In April and May 2020, aggregate export values for agricultural and food products of 14 countries in SSA declined by between 5 and 11 percentage points from the aggregate averages seen during the same months in 2018 and 2019. However, starting in June 2020, these export values began to rebound. In the second half of the year, agricultural and food export values from the region were higher overall than those seen in the latter half of 2018 and 2019. Agriculture and food import values in the region followed a slightly similar trend but experienced higher volatility. Aggregate import values began declining in the 14 study countries by February 2020 and had dropped by 15 percent from 2018 and 2019 by May. While imports rebounded in June—similar to the movement seen for exports—they fell again in July. However, import values in the second half of the year were above their pre-pandemic levels on average.
The shifts in import and export values throughout 2020 can be explained by both changes in the quantity of goods traded and changes in import and export prices, says the chapter’s author. Global food prices fell sharply between January and May 2020 and rose just as sharply in the second half of the year; this mirrors the trends seen for both export and import values in SSA.
Trade flows themselves followed a similar trend, decreasing during the first half of the year and recovering in the second half. In April 2020, the number of export flows between two specific trading partners had already declined by 25 percent from April 2018 and 2019; in December 2020, the same export flows had increased from their pre-pandemic levels by around 7 percent. The number of import flows fell by more than 10 percent in April 2020 and rose above pre-pandemic levels in November and December. Intra-regional import flows experienced larger declines in the first half of the year than import flows from regions outside SSA.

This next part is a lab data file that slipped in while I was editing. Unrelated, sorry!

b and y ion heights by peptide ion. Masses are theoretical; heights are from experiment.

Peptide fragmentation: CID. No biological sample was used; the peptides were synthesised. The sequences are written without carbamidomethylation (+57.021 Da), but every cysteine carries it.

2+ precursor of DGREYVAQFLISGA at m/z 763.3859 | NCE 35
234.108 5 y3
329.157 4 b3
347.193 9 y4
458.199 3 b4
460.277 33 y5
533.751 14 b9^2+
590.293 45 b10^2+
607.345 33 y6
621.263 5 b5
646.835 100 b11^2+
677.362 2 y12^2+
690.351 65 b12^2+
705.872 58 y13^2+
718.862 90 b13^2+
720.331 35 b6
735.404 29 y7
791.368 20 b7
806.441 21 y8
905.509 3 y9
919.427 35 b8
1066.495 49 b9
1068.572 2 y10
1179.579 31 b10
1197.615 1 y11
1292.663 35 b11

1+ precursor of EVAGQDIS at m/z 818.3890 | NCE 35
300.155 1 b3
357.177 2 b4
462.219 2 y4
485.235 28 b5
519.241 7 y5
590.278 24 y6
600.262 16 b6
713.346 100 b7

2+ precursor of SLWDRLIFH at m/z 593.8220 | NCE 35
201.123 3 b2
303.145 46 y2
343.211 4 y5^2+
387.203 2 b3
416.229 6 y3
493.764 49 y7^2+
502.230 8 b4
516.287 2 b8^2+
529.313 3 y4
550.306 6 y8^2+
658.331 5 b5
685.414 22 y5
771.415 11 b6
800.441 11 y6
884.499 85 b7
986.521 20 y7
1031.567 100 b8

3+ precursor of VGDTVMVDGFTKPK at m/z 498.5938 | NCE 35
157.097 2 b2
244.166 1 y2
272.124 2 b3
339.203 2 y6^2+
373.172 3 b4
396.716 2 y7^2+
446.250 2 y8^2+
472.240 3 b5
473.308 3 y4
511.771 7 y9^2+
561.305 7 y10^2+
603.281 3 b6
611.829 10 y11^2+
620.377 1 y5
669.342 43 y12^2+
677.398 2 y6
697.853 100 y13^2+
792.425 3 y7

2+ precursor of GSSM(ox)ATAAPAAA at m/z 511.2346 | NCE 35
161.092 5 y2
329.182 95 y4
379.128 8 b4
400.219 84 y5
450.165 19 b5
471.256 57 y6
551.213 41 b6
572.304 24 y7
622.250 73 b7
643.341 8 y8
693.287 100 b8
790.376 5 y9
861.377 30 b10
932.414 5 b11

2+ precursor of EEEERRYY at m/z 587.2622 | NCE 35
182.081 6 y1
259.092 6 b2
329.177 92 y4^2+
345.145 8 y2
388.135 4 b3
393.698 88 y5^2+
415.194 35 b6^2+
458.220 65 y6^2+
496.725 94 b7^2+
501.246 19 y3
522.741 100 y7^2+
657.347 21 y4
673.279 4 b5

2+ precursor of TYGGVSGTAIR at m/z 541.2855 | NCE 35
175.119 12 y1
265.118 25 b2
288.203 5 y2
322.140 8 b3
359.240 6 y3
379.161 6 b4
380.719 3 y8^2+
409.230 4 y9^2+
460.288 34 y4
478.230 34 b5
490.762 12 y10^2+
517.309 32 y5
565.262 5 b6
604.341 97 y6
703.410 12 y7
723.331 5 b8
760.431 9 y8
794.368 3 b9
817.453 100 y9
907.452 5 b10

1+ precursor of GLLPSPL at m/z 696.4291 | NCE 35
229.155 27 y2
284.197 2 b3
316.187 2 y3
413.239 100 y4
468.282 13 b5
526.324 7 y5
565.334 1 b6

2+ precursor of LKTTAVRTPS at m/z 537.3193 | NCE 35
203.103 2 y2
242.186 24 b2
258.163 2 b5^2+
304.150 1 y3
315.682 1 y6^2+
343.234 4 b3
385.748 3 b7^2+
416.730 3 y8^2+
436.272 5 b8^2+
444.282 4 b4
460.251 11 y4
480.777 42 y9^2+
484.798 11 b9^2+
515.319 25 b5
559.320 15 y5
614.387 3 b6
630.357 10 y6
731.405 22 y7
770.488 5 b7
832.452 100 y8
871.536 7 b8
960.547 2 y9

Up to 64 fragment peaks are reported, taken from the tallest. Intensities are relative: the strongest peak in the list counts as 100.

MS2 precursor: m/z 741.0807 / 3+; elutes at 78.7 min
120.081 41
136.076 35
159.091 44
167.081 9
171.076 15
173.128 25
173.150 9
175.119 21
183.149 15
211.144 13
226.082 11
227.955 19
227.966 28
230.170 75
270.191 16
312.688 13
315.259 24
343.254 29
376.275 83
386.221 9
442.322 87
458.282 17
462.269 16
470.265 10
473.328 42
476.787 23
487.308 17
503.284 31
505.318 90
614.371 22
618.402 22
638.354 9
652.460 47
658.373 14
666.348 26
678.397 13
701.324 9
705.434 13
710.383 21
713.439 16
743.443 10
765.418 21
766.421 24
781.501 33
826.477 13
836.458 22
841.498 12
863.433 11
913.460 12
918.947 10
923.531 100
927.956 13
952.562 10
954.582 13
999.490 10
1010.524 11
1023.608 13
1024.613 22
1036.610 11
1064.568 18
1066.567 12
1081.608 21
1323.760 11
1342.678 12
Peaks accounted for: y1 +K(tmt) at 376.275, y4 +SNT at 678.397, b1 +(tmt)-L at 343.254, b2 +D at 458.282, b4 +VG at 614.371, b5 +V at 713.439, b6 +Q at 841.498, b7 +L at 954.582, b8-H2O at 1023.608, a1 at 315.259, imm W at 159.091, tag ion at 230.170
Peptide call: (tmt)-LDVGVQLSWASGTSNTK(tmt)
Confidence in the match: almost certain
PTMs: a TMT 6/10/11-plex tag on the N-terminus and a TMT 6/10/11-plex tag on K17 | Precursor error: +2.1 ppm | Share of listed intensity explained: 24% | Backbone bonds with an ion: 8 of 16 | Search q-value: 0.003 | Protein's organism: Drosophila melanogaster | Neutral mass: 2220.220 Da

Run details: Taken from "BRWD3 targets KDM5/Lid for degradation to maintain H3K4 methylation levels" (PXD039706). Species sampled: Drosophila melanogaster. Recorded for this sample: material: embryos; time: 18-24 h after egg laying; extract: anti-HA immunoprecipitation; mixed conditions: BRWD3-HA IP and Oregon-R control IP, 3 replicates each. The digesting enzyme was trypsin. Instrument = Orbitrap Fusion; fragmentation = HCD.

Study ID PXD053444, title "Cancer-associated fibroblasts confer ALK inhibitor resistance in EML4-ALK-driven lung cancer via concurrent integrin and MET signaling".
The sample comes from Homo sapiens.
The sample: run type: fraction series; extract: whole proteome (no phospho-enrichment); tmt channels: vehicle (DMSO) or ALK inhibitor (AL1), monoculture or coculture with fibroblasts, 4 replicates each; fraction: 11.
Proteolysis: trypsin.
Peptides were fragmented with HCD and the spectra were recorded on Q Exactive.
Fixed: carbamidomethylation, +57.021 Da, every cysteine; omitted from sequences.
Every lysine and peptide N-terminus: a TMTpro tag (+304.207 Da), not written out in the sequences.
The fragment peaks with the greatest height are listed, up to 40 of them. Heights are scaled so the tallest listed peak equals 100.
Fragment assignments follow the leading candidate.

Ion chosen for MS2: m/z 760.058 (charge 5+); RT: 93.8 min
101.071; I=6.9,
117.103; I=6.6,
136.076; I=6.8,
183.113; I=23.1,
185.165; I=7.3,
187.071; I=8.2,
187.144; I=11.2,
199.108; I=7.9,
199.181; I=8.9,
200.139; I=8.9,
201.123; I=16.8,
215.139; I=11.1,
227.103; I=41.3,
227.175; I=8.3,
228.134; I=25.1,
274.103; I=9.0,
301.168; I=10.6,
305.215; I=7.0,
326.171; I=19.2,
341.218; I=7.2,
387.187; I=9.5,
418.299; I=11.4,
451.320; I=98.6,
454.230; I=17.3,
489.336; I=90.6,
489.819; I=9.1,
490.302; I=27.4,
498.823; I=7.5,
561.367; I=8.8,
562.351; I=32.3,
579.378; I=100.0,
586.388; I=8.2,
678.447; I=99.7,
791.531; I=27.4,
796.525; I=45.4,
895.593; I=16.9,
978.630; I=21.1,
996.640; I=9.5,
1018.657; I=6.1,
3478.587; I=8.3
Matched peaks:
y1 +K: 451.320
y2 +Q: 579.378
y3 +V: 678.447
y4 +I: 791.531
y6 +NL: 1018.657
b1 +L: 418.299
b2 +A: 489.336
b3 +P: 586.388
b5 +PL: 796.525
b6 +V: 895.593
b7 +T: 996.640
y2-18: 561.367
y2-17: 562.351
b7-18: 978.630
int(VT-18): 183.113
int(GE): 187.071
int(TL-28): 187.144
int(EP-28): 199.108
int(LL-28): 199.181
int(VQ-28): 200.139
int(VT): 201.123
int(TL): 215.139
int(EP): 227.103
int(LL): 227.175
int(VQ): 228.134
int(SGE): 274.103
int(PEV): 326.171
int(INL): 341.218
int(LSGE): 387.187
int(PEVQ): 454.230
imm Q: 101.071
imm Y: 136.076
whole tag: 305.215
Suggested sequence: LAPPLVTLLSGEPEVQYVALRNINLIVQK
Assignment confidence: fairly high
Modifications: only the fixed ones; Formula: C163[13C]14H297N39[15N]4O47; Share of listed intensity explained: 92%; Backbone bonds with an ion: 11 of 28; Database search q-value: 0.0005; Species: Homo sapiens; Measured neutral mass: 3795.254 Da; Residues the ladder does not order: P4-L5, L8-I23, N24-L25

These impacts were more significant for non-staple agricultural and food products: beverages, fishery products, cotton, tobacco, and cut flowers. Thus, the disruptions may not have immediately impacted food security in all countries. However, rising unemployment and falling incomes due to business closures, particularly in the tourism and hospitality industries, reduced food security for millions of households over the course of the pandemic.
In addition, the author points out that trade impacts varied at the country level. For example, cereal values in Ethiopia and Madagascar (both of which depend on imported cereals) experienced significant volatility in 2020 that did not follow clear pattern. In Namibia, cereal import values dropped 60 percent below average in June and remained low until October, generally following the observed global trend.
The author concludes that while agricultural and food trade were relatively resilient in the face of COVID-19, the pandemic ultimately exacerbated already acute hunger and food insecurity in Africa south of the Sahara. Food security for millions was worsened by increased unemployment, falling incomes, and generally poor macroeconomic conditions throughout the region. As a result, SSA has gotten even farther away from achieving the food and nutrition security targets laid out in the Sustainable Development Goals.
 Botswana, Côte d’Ivoire, Egypt, Ethiopia, Ghana, Kenya, Madagascar, Mauritius, Morocco, Mozambique, Namibia, Senegal, South Africa, and Zambia